By Bob Cooper One of the challenges that shop owners have faced for years is finding and hiring qualified technicians. Here are 5 of the most successful techniques that I used to find the superstars when I was still operating shops. 1. Make an offer that is hard to refuse. Go to your local dealerships, introduce yourself to the service manager, and say something like this: “Larry, the reason I wanted to speak with you is I am looking for a superstar technician with ___ experience. Now for the purpose of clarity, I’m not looking to recruit any of your employees; that’s not my interest. What I’d like to do is speak with any of the superstars who have worked with you in the past, and for whatever reason, are no longer working with you here at your dealership. They may have gone on to another shop or dealership, and who knows, at this very moment they may not be very pleased with the company they’re currently working for. Now if you’re able to provide me with their names and contact info, or if you just reach out to them and have them contact me, this is what I’ll do for you… If I hire them, I’ll give you $2,000 on the first day they show up for work, and if they’re still with us after their 90-day probation, I’ll give you another $2,000. In essence, Larry, you can earn up to $4,000 for doing nothing more than putting me in touch with one of the superstar techs who has worked with you in the past, or that you may know of in our community.” Now before you jump to the conclusion that you’d never pay $4,000 as a referral fee, consider that not only is it an insignificant amount when you consider how much you’ll be paying a top tech, but just think of how much it will cost you if you hire the wrong tech. I have always been intrigued how so many people will not lay down a single dollar for a lottery ticket where they could win ten million dollars, but as soon as that jackpot gets to 100 million, you guessed it: People line up to buy the tickets. Interesting, isn’t it? It’s as though they’re saying “I’m not interested in ten million dollars, but when you offer 100 million, now you are talking real money, so you have my attention!” I have learned over the years that it’s the same with referral fees. The reward you offer has to be large enough to not only capture their attention, but it has to have that wow factor that brings results. 2. Ask every applicant for leads. When you have a tech or advisor filling out an employment application, always ask that they list two great techs they’ve worked with, or presently work with, as references. Not only can those references serve as a good source of info when you are performing your reference checks, but if you build relationships with the references during your calls, they may very well become employment candidates as well. 3. Sponsor a tool raffle. Tell your local tool truck driver that you will sponsor a raffle for a specific tool set, test equipment, etc. that has a value of $500. Now here’s how it works: You pay for the tools, the driver is able to sell raffle tickets at $5 each, and gets to keep all the ticket sales as well. The techs fill out each raffle entry with their contact info, and you get their names, phone numbers and email addresses. 4. Go to where the techs in your community go. Since techs are likely to have a quick lunch somewhere near their shop, consider grabbing a bite to eat at the fast food restaurants that are close to the shops and dealerships in your community. When the techs walk in at lunch time, all that you will need to do is introduce yourself to them, and strike up a casual conversation. Then you’ll just need to tell them you are looking for a superstar tech, hand them a business card, and the process has started. 5. Turn your employees into recruiters. Just like the offer you made to the dealership service managers, make an attractive offer to your employees as well. “Guys, you all know we need another technician, and I’d love to find someone that can not only produce, but someone that all of you enjoy working with. Now as you can imagine, I can invest a good amount of money in a recruiting campaign, but I’d rather see the money go into your pocket than into recruiting campaigns. So here’s what I’ll do: I’m sure you guys know other techs in the community, and I know that you meet them at training courses as well, so if you refer a really great tech to me, and if I hire them, then I’ll give you $2,000 on the first day they show up for work, and if they’re still with us after their 90 day probation, I’ll give you another $2,000. In essence, you can earn up to $4,000 for doing nothing more than helping me find another superstar just like you guys.” In closing, the superstars are out there. All that you need to do is connect with them, then share your goals, your Mission Statement, the culture of your company, and how you can provide them with what every superstar is looking for: An opportunity to grow with an amazing shop, and help a lot of people along the way. For additional help finding and recruiting qualified techs, learn how you can team up with one of the top shop owners in the country through the Elite Coaching Program.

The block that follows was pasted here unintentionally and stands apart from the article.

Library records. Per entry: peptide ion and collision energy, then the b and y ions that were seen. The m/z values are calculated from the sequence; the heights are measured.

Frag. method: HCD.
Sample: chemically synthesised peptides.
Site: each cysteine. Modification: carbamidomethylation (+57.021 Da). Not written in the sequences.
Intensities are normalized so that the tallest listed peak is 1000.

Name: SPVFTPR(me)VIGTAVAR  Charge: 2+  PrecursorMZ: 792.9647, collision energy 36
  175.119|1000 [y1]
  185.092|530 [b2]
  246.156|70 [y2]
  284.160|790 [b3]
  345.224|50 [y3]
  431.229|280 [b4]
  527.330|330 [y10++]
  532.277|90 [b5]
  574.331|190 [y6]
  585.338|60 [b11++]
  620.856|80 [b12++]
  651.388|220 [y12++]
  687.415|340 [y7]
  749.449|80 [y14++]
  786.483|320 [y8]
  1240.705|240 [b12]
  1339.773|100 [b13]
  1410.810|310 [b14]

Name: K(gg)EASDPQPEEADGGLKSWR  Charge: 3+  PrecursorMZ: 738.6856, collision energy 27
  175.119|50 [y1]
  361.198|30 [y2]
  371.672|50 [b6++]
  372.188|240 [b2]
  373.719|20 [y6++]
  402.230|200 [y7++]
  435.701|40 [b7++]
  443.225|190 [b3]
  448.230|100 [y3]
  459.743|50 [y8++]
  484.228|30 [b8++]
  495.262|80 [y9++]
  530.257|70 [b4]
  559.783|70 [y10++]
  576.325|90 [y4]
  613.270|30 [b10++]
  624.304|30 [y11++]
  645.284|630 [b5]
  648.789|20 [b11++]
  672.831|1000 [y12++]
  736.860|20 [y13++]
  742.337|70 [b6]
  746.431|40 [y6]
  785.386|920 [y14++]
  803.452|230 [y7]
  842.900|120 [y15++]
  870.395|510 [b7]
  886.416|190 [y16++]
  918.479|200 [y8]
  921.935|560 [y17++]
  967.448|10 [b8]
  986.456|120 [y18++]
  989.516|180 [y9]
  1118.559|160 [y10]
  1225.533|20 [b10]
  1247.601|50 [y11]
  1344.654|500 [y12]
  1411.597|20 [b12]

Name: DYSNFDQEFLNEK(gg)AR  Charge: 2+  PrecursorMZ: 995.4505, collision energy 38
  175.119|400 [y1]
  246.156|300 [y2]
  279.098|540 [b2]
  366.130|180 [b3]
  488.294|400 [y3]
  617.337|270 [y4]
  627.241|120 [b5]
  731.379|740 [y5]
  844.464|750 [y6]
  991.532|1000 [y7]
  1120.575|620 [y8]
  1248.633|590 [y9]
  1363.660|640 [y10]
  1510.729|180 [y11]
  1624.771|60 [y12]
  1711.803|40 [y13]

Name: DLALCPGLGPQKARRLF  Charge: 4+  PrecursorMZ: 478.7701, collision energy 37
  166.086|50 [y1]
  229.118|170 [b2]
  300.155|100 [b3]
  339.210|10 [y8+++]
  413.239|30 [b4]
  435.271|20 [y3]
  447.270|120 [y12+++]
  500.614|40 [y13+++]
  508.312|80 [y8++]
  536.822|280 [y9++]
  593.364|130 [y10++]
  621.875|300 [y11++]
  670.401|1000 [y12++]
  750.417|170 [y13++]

Joe Marconi posted a topic in Human Resources, EmployeesI was speaking with a friend of mine the other day. He's a high school math teacher. He asked me if the Hi-Tech cars of today and tomorrow will attract more young people to the automotive trade? I never gave it a thought, but it just might. What are your thoughts, will technology help to bring more talented people to our industry?